Return waves from neighbors were the first signs of recognition that Nickell Robey-Coleman noticed. After several months of saying hello to them, and receiving nary an acknowledgment in return, they finally knew he was a Rams cornerback.
Then Robey-Coleman saw Rams banners hung in windows, and people around Los Angeles wearing team hats and T-shirts.
During the last month, the Rams have won three games, all away from the Coliseum. They have a 6-2 record, are atop the NFC West and are in the national conversation as a possible Super Bowl contender.
So Robey-Coleman expects an enthusiastic crowd at the Coliseum on Sunday when the Rams play the Houston Texans. It is the Rams' first home game since an Oct. 8 loss to the Seattle Seahawks.
"L.A. sees it," Robey-Coleman said when asked about fan reaction to the Rams' success. "I think they kind of miss us because we've been doing so well."
It remains to be seen how many fans turn out to watch the surging Rams.
This season the team reduced to about 66,000 the number of tickets made available for home games, ostensibly to improve the fan experience in a stadium capable of seating more than 90,000.
The Rams announced that 60,745 tickets were distributed for the game against the Seahawks last month, but there appeared to be only about 55,000 spectators in the cavernous venue. And many were noisy Seahawks fans, who forced the Rams offense to go to a silent snap count during the fourth quarter.
But first-year coach Sean McVay and his players are optimistic that the Rams' success — and the buzz surrounding the team — will motivate more Rams fans to turn out and cheer them on.
"We've got to just continue to focus on trying to deliver a good product to this city and, hopefully, the fans will come up and support us," McVay said.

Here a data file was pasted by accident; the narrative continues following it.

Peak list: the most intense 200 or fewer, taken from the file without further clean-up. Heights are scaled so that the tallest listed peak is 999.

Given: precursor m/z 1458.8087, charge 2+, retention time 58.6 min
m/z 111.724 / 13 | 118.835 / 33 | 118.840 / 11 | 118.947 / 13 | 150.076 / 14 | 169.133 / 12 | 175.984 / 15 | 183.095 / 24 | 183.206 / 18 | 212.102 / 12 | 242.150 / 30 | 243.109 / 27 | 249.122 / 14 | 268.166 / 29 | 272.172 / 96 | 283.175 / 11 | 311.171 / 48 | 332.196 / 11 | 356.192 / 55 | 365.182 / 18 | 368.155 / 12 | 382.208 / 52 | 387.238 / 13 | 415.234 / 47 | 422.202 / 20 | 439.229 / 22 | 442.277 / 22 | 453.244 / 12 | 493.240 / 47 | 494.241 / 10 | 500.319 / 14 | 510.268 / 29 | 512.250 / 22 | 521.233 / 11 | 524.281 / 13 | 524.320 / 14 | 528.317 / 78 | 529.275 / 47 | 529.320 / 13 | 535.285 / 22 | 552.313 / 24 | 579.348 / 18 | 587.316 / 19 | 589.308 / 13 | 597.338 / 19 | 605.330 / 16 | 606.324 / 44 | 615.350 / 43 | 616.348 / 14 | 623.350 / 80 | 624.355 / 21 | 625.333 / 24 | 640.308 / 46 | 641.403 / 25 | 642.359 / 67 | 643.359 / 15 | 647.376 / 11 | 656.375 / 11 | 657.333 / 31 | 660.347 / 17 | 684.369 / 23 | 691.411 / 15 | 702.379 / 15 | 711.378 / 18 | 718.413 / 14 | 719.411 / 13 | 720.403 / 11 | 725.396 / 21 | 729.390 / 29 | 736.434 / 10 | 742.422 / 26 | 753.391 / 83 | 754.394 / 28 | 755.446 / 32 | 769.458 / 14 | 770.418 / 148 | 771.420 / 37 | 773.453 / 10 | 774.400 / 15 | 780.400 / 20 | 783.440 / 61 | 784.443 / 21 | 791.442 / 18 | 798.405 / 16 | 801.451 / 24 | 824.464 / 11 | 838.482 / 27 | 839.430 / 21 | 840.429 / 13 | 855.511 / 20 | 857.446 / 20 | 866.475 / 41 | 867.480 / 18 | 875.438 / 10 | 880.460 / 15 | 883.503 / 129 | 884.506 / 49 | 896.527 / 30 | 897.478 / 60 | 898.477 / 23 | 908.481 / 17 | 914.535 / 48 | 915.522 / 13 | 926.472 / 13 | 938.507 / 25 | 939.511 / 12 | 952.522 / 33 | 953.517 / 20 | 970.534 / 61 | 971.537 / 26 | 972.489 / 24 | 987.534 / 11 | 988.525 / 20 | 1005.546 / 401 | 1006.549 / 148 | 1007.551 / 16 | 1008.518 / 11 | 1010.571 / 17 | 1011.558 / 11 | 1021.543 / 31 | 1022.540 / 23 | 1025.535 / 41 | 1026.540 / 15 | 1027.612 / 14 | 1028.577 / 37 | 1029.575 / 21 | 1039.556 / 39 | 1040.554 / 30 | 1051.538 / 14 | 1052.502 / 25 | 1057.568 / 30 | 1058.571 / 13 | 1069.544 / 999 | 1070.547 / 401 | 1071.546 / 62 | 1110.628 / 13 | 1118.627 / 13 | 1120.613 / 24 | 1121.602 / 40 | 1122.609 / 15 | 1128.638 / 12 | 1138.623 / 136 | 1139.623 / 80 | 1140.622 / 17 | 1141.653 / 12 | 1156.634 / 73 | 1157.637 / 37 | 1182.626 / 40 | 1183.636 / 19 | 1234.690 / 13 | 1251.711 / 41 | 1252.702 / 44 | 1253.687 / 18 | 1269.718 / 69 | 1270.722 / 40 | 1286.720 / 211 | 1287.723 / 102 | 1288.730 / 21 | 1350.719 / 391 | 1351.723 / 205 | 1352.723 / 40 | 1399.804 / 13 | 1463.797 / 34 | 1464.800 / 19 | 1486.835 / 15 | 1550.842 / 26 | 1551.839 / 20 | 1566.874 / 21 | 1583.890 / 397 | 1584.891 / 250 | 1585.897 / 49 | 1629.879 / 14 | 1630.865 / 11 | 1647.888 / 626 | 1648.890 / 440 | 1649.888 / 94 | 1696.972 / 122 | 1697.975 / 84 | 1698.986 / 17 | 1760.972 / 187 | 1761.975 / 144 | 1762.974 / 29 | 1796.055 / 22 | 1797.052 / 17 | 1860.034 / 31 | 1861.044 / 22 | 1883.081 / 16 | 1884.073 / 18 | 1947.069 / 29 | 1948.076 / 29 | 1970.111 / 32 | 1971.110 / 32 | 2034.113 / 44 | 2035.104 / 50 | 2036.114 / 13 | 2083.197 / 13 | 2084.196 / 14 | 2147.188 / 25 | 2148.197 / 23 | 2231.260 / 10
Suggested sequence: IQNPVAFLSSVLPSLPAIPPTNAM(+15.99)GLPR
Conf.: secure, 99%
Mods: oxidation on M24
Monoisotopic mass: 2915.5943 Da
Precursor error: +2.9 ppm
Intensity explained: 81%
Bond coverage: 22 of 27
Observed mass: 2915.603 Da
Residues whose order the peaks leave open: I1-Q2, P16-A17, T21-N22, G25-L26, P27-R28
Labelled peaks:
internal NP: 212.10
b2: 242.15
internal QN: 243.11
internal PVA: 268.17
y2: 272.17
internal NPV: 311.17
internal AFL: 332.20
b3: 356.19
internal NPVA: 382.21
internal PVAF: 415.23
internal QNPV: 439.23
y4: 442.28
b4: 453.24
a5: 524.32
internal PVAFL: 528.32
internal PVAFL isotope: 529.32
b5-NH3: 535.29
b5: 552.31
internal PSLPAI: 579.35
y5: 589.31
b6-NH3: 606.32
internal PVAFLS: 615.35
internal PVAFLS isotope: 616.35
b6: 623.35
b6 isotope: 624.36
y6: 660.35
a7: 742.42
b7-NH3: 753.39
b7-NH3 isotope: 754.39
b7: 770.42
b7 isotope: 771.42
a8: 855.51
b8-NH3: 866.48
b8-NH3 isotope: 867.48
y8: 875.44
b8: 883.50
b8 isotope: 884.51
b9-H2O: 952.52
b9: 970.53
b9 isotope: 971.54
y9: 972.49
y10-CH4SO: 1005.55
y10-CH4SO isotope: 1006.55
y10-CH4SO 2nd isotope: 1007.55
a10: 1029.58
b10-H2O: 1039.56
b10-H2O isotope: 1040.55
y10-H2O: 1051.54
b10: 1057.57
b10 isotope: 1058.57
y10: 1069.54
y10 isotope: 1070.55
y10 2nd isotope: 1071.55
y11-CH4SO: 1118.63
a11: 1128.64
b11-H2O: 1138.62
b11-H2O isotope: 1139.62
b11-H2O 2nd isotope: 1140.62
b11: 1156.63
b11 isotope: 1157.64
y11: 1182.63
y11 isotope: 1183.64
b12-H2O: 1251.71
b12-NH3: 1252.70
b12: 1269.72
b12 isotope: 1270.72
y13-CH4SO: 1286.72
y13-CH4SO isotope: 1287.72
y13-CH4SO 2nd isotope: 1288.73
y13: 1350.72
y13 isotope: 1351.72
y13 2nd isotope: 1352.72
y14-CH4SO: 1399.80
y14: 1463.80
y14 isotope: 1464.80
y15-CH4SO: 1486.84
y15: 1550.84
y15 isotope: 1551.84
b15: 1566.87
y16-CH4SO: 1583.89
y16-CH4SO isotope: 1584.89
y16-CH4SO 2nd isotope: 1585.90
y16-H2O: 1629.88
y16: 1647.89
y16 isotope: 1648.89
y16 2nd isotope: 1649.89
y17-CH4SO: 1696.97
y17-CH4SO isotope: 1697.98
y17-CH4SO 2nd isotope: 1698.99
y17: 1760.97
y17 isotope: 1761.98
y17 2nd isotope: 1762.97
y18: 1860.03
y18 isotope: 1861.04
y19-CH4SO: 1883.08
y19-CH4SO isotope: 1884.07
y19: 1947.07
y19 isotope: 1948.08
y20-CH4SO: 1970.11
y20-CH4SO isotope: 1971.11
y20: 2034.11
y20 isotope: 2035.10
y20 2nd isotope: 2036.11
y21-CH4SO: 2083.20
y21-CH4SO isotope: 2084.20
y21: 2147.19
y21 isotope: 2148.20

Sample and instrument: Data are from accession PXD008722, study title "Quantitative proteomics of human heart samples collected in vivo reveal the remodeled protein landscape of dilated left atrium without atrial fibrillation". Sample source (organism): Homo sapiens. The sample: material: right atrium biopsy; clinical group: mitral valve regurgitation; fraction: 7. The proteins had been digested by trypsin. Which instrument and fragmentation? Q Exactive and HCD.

The Rams are averaging an NFL-best 32.9 points per game and rank third in offense, averaging 382.1 yards per game. Running back Todd Gurley has scored a league-leading 10 touchdowns, and quarterback Jared Goff is coming off a career-best four-touchdown performance against the New York Giants that included a 67-yard strike to receiver Sammy Watkins.
The Rams routed the Indianapolis Colts in their opener at the Coliseum but suffered home losses against the Washington Redskins and the Seahawks.
They are 5-0 in games away from Coliseum.
"This is a city that likes people that win," Goff said. "When you win, they come. And we have been winning, so hopefully they'll come."
Gurley is taking a wait-and-see approach.
"It's probably not going to be a bigger crowd, but it is what it is," he said, adding, "We go out there and play ball, man.
"We want fans there and like I said, if we just keep winning, hopefully they keep coming. If they don't, they don't. If they do, we definitely appreciate the support."
The Rams' high-scoring offense is not the only draw.
The defense posted a shutout against the Arizona Cardinals and caused three turnovers in last week's 51-17 victory over the New York Giants.
Lineman Aaron Donald has been a standout for a unit that is giving up 19.4 points a game, which ranks ninth in the NFL.
"It ain't just one or two people making plays," Donald said. "Each week it's someone different making plays, big-time plays, too."
The Rams rank ninth against the pass (205.4 yards per game) and 26th against the run (121.6 yards per game).
There are still adjustments to be made as the Rams prepare for a possible run to the playoffs for the first time since 2004.
"We can stop the run better and, to be honest, we can rush the passer better," lineman Ethan Westbrooks said. "We're not No. 1 in either of those things.
"Until you're No. 1 in that, you can use some improvement."
Cornerback Trumaine Johnson anticipates that more Rams fans will show up for home games to watch it happen.
In addition to the Texans, the Rams have remaining home games against the New Orleans Saints, Philadelphia Eagles and San Francisco 49ers.
"I know it's going to be way more on Sunday," he said of the crowd support, "just because we're winning."